GDPR Website Checklist

On May 25th 2018, the EU’s General Data Protection Regulation (GDPR) will replace the Data Protection Act 1998. The advent of GDPR will update data protection for the digital age. GDPR aims to give people more control over how organisations collect and process their data. GDPR applies to all businesses regardless of size or sector. Failure to comply with the requirements can result in large fines from the ICO and/or fines from individuals who suffer data breaches.

The items below represent what you should be looking to implement for your website in order to meet with GDPR requirements. For other GDPR requirements with the remainder of your business, we suggest that you consult with a GDPR expert to help you with implementing this.

1. Secure your website (SSL)

If your website has forms on it (personally identifiable data), it will need to have an SSL certificate (https). SSL certificates should really be implemented as good practice anyway for two reasons. Firstly, major browsers are now informing users that sites without one are ‘unsecure’ which will put off website visitors. Secondly, having an SSL certificate is a search engine ranking factor and not having one will negatively impact your website rankings.

Action: Implement an SSL certificate on your website.

2. Opt-in forms

It will no longer be ok to provide pre-checked ‘opt in to marketing’ (or unchecked opt out) tick boxes on your website forms. Your website visitors need to explicitly opt in to receiving future marketing communications from you. In addition, it is no longer ok to bundle a number of things within one sign-up e.g. website visitor gives personal details for a download but then also gets added to a newsletter list. You also need to explain how to withdraw consent e.g. all emails contain an unsubscribe link. Finally, if you have ‘partners’ that you wish to share data with all of these should be listed with individual check boxes. You need to be specific and transparent using clear and plain language (and link to your Privacy Information Notice).

An opt-in only approach will likely lead to a slowdown in your mailing list growth in terms of pure numbers, however, there are some positives. Those who do subscribe to your list should have a genuine interest in what you have to offer. Having a larger proportion of ‘engaged’ users will mean a higher open rate and less chance of emails going into junk. Moreover, the way CRM pricing is structured (number of contacts) will mean you will be paying less for the same number of ‘engaged’ users.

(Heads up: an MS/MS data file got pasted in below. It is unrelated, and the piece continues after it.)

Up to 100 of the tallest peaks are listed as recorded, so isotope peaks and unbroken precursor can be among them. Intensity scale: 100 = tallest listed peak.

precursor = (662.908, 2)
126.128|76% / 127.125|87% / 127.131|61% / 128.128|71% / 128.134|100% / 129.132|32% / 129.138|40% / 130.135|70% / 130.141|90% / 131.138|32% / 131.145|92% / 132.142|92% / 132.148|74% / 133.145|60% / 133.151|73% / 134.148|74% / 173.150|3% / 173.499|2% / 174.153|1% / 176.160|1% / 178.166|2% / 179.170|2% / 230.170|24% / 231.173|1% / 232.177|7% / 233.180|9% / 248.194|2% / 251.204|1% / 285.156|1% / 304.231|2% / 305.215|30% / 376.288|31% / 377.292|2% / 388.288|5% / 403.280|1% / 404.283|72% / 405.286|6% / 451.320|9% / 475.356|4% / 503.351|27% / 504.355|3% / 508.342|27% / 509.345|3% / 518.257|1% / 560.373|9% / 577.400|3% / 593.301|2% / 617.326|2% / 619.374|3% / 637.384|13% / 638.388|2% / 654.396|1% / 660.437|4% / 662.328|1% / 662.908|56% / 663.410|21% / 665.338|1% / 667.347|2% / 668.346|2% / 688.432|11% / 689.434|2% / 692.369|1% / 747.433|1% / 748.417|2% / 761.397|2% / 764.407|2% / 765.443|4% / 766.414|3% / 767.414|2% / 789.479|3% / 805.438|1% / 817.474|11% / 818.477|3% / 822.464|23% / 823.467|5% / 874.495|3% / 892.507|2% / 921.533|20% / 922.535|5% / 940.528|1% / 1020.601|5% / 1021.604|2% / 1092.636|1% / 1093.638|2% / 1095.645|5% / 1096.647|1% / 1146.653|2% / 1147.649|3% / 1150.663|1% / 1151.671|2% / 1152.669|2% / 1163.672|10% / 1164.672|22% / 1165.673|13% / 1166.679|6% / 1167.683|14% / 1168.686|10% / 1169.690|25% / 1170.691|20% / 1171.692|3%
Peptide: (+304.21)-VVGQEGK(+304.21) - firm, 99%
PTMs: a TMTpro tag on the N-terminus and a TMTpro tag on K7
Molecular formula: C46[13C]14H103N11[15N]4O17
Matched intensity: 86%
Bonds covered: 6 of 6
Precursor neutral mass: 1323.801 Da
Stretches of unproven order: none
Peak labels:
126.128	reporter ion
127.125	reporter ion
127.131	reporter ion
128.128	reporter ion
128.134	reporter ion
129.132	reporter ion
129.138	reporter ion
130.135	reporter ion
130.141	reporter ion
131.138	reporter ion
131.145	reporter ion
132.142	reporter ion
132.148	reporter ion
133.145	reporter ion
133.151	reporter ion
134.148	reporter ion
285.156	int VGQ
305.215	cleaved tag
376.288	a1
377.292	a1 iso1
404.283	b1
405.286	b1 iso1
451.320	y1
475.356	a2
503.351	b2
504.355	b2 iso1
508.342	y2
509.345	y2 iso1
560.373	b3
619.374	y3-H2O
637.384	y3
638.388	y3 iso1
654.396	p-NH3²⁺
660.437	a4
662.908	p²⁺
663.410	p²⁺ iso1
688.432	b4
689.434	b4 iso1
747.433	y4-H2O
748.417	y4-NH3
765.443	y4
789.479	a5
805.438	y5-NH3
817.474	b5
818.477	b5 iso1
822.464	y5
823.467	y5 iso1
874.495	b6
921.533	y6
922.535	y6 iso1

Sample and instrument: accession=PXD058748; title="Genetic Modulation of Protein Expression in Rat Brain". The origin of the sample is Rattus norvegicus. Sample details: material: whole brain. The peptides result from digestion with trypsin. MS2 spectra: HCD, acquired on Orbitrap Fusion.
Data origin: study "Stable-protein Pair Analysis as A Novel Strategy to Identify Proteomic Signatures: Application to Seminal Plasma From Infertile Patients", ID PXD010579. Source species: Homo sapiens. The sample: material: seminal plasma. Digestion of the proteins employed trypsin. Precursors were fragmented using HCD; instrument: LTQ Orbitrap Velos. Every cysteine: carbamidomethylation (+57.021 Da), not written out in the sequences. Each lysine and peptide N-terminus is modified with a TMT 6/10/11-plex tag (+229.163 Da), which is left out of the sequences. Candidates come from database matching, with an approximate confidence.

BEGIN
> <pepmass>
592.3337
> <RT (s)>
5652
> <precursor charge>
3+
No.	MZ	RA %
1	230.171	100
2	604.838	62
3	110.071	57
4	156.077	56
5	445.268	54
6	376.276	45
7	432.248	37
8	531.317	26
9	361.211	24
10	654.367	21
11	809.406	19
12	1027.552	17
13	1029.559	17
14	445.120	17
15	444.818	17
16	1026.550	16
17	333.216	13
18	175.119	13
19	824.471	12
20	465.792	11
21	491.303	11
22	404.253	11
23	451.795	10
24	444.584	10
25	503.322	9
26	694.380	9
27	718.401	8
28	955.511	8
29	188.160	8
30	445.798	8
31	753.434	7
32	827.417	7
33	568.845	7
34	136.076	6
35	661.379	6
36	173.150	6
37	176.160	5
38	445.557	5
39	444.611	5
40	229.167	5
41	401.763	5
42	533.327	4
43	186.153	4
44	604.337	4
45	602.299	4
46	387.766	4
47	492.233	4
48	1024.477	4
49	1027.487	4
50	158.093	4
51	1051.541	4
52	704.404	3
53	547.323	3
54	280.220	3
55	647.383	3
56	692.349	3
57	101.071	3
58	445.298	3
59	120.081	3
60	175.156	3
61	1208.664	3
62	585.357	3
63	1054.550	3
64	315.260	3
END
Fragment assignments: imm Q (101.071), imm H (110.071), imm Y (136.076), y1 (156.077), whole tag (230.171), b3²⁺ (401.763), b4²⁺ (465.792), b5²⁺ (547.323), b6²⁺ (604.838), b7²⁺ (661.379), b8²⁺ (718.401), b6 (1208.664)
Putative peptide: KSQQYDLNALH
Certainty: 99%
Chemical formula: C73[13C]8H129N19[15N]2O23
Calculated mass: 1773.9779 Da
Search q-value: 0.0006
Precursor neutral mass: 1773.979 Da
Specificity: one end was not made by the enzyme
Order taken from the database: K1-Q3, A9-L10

Action: Update your forms with an empty checkbox and a corresponding invitation to tick it in order to receive your newsletter, or anything else in your marketing arsenal.
Note You can have multiple checkboxes for different lists.

3. Contacts Database

Consent to receive your updates needs to be recorded in such a way that you are able to demonstrate how and when it was obtained. If you can’t prove consent for all or some of your list, then you need to reach out to them to obtain their consent and record this.

Action: If you use a CRM tool ensure that it is set-up to do this. Reach out to existing contacts and obtain and record consent.

4. Privacy Information Notice

A Privacy Information Notice (PIN) should be made available when data is collected direct from a data subject (e.g. website visitor filling in a contact form). Website visitors should be provided with a concise and transparent information notice which outlines what and how their personal data is being used, by whom and for how long.

Action: Create a Privacy Information Notice and ensure it is easily accessible on your website, especially where users submit their data.

Get in Touch

If you are looking for help with getting your website ready for GDPR, we would be happy to help. Please do get in touch on info@e-businesspromotion.co.uk or call us on 0131 258 0307.

The contents of this blog are given in relation to the GDPR Fundamentals Standard and we cannot guarantee that it would meet GDPR requirements. This can only be tested in court at a later date on a case by case basis by the ICO over the coming months and years.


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